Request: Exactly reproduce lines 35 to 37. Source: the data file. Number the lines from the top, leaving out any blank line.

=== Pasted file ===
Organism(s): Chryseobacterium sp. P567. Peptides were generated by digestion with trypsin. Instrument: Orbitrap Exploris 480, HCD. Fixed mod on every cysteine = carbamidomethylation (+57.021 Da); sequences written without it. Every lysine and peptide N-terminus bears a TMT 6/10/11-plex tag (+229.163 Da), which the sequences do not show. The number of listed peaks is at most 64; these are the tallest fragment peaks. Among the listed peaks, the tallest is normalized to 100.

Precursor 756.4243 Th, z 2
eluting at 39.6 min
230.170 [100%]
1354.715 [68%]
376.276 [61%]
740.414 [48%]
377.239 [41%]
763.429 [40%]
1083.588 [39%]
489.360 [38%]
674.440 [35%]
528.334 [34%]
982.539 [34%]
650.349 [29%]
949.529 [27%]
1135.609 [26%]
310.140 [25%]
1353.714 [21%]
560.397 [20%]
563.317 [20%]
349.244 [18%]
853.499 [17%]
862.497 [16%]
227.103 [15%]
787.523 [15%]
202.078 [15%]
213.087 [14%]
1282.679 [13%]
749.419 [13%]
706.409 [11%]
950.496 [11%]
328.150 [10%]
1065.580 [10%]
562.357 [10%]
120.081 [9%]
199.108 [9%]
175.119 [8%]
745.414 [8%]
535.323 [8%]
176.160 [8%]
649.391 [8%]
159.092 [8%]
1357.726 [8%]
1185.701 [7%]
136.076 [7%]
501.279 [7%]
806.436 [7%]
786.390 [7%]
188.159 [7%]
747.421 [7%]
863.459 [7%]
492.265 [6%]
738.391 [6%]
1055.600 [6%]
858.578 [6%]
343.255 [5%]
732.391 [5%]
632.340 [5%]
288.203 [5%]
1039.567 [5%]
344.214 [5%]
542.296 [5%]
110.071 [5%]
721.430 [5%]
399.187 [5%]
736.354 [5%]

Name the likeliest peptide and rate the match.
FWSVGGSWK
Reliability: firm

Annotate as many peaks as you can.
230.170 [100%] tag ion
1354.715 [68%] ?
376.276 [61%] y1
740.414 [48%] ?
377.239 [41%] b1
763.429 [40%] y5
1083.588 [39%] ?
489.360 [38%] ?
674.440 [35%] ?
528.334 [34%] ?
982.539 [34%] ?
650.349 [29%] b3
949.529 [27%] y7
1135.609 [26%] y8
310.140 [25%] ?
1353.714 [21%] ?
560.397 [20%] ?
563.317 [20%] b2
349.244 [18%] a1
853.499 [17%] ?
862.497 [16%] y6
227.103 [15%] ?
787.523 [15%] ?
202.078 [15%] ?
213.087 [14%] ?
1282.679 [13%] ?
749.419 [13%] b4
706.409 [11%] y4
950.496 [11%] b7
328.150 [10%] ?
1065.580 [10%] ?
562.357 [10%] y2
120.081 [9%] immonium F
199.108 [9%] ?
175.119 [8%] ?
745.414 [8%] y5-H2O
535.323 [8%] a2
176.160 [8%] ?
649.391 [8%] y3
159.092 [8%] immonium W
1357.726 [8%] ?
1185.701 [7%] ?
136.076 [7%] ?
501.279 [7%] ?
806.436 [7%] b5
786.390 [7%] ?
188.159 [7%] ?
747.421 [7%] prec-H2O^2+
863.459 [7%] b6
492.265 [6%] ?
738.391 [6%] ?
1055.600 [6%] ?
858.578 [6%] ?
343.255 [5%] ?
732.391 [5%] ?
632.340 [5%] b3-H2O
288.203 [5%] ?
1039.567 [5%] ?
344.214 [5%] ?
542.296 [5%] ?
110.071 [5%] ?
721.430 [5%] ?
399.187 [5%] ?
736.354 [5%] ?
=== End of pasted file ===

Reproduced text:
562.357 [10%]
120.081 [9%]
199.108 [9%]